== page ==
Kyodo News (“DEFENSE MINISTRY TO PROPOSE DRILL TRANSFER FOR U.S. BASE RELOCATION”, 2009/11/19) reported that the Japanese Defense Ministry is preparing to propose to the US transferring some U.S. F-15 fighter drills as a condition for implementing a 2006 accord with Washington to relocate a US military airfield within Okinawa Prefecture, government sources said. The ministry also plans to suggest negotiations on the addition of an environment preservation clause to the bilateral Status of Forces Agreement, as another condition for Tokyo to execute the bilateral pact on U.S. forces realignment. The ministry is scheduled to submit the ideas to the next session of a high-level working group set up by the two countries to find a solution to the base relocation issue, which may be held next week.

Yomiuri Shimbun (“PLAN TO SHIFT MARINES TO GUAM ADRIFT / U.S. SENATE BILL CUTS 70% OF FUNDING”, 2009/11/19) reported that in an apparent swipe at the Japanese government over its dithering on the issue of relocating a U.S. military airfield in Okinawa Prefecture, the U.S. Senate voted to slash funding for a plan to transfer 8,000 U.S. marines in the prefecture to Guam. A plenary session of the Senate passed a fiscal 2010 budget bill related to the construction of military installations that cut 211 million dollars, or about 70 percent, from the 300 million dollars sought by the administration of President Barack Obama to fund the planned transfer of the marines to the U.S. territory. The Senate’s action is believed to represent its displeasure with the fact that the Japanese government has repeatedly changed course on the issue of Futenma’s relocation, and that there has been no resolution of the issue.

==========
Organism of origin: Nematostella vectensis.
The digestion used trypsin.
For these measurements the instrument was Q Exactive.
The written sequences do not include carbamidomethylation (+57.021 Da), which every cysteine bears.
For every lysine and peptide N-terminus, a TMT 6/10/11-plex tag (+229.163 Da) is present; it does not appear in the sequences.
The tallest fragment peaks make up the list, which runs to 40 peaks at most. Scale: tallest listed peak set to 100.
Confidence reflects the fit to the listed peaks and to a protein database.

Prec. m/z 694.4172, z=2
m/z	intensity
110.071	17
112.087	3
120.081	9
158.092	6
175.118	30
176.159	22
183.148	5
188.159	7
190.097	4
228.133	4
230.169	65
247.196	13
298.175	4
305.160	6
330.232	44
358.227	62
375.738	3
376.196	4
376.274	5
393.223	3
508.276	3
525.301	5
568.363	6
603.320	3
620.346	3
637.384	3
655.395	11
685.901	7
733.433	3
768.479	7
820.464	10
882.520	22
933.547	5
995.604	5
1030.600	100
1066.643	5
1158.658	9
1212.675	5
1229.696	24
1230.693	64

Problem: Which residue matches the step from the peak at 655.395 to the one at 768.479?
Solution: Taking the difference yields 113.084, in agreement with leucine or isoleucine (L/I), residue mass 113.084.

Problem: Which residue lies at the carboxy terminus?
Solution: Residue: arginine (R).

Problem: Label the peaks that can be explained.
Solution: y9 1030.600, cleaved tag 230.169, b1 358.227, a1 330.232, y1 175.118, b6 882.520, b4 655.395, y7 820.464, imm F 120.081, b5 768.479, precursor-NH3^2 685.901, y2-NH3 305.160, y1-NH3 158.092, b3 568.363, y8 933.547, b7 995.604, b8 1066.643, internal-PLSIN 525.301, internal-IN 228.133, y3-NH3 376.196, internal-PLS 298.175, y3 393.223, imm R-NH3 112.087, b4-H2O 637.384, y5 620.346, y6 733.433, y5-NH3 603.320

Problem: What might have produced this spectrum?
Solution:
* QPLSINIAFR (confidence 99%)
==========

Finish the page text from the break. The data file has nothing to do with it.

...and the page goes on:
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13. Japan SDF

Kyodo News (“SDF DISPATCH TO IRAQ WAS CONSTITUTIONAL: HIRANO”, Tokyo , 2009/11/17) reported that Chief Cabinet Secretary Hirofumi Hirano said Thursday that Japan’s dispatch of the Self-Defense Forces to Iraq was constitutional, reversing the previous stance of the Democratic Party of Japan that it was against the pacifist Constitution. “As the current government, we do not consider it unconstitutional,” he told the Cabinet Committee of the House of Councillors. “As an opposition party, we could not determine if the area where they were sent was a noncombat zone. But as we recognize it is a noncombat zone now, we have judged that the SDF activities there were constitutional.”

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14. Japan Nuclear Safety

Agence France-Presse (“JAPAN NUKE PLANT SMOKE, NO RADIATION SAYS OPERATOR”, Tokyo , 2009/11/19) reported that smoke rose Thursday from the world’s largest nuclear power plant in Japan , which was hit by a deadly earthquake two years ago, but the operator said no-one was injured and there was no radiation leak. “A worker at our company spotted smoke emerging from the brake of the hoisting function of a crane in a turbine room,” the operator Tokyo Electric Power Co. (TEPCO) said in a statement.   “There were no injuries nor any radiation leak” resulting from the incident in the Kashiwazaki-Kariwa nuclear plant, in Niigata prefecture , 200 kilometres (125 miles) north of Tokyo , it said.